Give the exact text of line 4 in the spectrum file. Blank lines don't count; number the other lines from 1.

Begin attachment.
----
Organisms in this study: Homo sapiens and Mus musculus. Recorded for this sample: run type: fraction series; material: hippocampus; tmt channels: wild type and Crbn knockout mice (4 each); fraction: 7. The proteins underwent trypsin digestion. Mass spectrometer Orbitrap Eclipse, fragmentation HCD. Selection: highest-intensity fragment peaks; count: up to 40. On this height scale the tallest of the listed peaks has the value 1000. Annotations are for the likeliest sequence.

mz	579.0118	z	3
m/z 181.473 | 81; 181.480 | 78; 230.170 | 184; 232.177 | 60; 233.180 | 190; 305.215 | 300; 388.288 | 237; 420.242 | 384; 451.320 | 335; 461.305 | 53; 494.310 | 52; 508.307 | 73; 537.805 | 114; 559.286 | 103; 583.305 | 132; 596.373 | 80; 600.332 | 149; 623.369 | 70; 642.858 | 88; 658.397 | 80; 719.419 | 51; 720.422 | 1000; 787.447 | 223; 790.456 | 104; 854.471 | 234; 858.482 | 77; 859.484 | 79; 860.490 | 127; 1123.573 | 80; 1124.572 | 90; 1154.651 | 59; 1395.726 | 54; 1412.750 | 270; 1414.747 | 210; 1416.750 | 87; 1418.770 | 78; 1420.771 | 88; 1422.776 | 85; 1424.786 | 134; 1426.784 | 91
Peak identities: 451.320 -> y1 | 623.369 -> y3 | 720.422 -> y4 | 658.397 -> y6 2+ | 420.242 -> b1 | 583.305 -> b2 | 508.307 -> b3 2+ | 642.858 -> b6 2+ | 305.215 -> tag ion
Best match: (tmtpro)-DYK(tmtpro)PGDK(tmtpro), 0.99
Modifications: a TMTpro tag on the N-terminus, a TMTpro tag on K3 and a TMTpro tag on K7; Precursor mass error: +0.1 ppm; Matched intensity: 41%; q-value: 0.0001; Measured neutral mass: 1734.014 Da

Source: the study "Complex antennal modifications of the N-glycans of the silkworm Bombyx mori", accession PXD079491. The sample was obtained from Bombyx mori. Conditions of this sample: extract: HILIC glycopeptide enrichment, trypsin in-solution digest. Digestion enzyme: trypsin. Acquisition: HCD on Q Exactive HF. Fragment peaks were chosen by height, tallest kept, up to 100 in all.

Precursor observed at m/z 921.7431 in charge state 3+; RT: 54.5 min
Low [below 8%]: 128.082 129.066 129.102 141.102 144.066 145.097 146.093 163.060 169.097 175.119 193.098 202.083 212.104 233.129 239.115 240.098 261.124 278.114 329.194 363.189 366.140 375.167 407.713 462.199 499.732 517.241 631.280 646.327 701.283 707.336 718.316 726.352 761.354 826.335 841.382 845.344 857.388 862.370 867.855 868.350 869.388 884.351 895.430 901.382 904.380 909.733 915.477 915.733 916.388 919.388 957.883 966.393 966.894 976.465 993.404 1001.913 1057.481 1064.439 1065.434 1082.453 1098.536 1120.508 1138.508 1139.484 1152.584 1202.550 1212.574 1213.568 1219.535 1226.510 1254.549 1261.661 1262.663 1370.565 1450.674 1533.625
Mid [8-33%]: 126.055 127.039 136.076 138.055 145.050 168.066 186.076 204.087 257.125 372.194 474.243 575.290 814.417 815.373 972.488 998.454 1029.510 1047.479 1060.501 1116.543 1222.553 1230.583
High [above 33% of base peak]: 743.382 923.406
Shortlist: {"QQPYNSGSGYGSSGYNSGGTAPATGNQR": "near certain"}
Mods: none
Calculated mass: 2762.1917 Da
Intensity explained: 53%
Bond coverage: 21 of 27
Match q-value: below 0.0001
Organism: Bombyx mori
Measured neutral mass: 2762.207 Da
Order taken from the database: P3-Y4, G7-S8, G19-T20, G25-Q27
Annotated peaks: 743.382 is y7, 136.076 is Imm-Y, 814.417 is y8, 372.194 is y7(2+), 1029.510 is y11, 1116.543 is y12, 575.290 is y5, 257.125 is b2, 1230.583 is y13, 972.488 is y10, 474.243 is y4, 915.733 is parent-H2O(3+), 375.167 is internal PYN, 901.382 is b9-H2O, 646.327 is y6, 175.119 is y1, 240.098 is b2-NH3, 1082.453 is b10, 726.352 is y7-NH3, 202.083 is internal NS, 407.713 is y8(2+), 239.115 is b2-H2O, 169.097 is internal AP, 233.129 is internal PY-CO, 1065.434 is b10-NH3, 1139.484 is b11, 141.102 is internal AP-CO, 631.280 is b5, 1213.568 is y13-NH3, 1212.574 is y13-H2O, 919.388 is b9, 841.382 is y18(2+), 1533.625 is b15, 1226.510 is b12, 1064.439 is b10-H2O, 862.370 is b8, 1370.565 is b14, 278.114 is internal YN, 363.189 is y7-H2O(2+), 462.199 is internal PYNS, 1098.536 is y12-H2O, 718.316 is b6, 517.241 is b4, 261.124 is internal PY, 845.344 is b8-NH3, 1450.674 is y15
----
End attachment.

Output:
Peak identities: 451.320 -> y1 | 623.369 -> y3 | 720.422 -> y4 | 658.397 -> y6 2+ | 420.242 -> b1 | 583.305 -> b2 | 508.307 -> b3 2+ | 642.858 -> b6 2+ | 305.215 -> tag ion